Climatologists are increasingly certain of predictions that a strong El Niño will likely hit California in the coming months, bringing wet weather and the possibility of increased erosion along the cliffs of Isla Vista.
El Niño is a climatic change that occurs every two to seven years near the equatorial Pacific region. The 2015 El Niño has already affected climate patterns and ocean temperatures in the Pacific region. While winter weather across the country will feel the effects of El Niño, California and other Southern states in particular will experience atypical weather conditions and heavy rain.
Associate professor of earth sciences Alex Simms said the predicted heavy precipitation may lead to increased erosion.
“There are higher rates of erosion during El Niño,” Simms said. “If you have one of those houses that is already hanging off the cliff, things are probably going to get bad for you.”
Associate professor of geology Charles Jones said El Niño is caused by a change in atmosphere that leads to warming waters and heavier moisture.
“An El Niño is an interaction between the atmosphere and the ocean, especially the tropical oceans,” Jones said. “It has a reoccurrence time of about two to seven years and it has a lot of natural variability.”
According to Jones, the upcoming El Niño is predicted to be the strongest in nearly two decades.
“Some forecasters think that it might be similar to the ’97, ’98 El Niño, which was the strongest El Niño on record,” Jones said.
UCSB alumnus and I.V. resident Molly Morrison, who last year led a campaign to install safety fences along the cliffs of Del Playa Drive, said she is concerned heavy rains may cause damage to the cliffs.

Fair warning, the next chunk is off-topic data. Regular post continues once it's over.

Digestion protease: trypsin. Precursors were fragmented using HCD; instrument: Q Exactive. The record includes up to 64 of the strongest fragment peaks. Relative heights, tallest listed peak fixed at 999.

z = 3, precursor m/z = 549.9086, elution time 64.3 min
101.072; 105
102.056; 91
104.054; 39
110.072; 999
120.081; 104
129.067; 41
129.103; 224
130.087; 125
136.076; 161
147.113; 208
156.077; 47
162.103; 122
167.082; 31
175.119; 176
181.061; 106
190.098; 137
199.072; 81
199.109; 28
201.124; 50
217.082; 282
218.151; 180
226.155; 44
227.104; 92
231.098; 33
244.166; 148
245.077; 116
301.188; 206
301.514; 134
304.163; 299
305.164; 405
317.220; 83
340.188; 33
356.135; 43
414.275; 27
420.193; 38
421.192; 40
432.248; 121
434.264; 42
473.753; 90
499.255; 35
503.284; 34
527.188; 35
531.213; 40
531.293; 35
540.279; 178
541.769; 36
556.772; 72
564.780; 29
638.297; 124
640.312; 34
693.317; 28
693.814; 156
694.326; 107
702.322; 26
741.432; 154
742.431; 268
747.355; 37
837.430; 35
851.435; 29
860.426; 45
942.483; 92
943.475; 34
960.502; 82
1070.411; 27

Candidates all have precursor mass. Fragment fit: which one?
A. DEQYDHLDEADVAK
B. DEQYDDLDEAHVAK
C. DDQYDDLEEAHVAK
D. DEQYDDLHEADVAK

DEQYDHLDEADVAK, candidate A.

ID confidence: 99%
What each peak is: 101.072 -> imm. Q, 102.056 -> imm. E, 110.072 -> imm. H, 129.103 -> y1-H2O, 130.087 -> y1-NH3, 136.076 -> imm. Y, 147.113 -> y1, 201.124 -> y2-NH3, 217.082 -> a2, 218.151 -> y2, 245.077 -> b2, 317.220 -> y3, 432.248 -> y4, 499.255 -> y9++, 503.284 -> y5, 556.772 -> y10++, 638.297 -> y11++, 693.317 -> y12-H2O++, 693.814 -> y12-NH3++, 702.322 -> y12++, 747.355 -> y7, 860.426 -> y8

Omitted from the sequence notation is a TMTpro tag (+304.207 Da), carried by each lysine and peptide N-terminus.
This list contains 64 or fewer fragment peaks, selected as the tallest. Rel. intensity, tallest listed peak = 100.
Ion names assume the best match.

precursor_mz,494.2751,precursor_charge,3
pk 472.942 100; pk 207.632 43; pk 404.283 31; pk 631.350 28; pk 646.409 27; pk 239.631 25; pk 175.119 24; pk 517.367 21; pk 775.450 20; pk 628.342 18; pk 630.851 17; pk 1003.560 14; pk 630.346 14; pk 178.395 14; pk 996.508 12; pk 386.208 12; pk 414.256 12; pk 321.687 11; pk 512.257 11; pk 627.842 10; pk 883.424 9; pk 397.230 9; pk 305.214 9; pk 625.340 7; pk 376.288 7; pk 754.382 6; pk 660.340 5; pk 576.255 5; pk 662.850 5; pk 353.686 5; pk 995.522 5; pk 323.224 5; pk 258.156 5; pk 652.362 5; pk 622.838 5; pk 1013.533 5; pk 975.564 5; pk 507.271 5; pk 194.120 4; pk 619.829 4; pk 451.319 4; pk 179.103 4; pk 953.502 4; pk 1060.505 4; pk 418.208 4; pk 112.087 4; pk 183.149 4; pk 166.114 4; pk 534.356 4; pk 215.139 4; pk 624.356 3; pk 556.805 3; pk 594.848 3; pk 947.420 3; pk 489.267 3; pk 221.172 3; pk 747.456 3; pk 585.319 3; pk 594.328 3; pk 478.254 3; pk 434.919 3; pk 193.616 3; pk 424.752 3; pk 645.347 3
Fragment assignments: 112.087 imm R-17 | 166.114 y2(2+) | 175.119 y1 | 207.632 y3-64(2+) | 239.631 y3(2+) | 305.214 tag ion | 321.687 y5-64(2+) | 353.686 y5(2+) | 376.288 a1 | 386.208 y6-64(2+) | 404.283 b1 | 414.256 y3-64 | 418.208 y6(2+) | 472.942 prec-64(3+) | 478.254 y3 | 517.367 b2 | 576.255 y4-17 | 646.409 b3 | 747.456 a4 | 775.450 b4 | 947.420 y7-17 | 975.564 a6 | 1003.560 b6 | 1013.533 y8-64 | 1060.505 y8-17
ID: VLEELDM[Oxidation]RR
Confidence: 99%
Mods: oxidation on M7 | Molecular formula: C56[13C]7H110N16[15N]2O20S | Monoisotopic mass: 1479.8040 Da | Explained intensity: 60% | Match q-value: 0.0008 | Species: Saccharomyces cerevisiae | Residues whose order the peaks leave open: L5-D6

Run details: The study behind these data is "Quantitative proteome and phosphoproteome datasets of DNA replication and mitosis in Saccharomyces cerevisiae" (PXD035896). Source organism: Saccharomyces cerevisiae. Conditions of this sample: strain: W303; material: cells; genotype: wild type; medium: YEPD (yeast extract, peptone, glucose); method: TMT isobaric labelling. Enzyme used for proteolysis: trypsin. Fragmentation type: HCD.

“I’m not so concerned about the fences as I am about the actual cliff situation,” Morrison said. “Whether the fences can stand or not I don’t think is really the question, but whether the cliffs can.”
Morrison said even without increased precipitation levels the cliffs are subject to significant erosion each year.
“On average, the cliffs on this side of Isla Vista are supposed to erode about a foot a year,” Morrison said. “It will be interesting to see, if El Niño does pick up, in winds, velocity … how it will increase cliff erosion rates.”
Fourth-year biology major Connor Dodds said though he lives in a cliffside house on Del Playa, he is not concerned about El Niño.
“I don’t think it’s going to be any big deal,” Dodds said. “When it’s high tide, the waves have already been hitting the cliff and it hasn’t really been doing much.”
Fourth-year economics and Spanish double major Connor Kulg, Dodds’ housemate, said he looks forward to the improved surf that will come with El Niño.
“I’m not too worried,” Kulg said. “I’m not looking forward to the rains, but I am looking forward to the big waves.”
Simms said the cliffs have been eroding for many years, and will continue to do so.
“This process has been going on for thousands of years, and there is nothing we can do to stop it,” Simms said.